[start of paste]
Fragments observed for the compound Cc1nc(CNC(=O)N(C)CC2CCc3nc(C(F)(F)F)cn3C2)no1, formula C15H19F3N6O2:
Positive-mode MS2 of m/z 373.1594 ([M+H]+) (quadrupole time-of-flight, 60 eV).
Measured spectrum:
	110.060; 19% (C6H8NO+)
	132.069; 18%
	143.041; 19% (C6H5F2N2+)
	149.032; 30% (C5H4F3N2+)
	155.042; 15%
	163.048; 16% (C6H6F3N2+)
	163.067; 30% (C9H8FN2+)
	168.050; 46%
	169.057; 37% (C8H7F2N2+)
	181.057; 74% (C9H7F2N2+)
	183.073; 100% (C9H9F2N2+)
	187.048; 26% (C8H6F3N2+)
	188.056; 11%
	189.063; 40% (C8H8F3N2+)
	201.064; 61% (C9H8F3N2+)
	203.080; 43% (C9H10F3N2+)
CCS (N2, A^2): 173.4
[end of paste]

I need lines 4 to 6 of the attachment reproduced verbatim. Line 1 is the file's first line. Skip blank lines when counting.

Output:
	110.060; 19% (C6H8NO+)
	132.069; 18%
	143.041; 19% (C6H5F2N2+)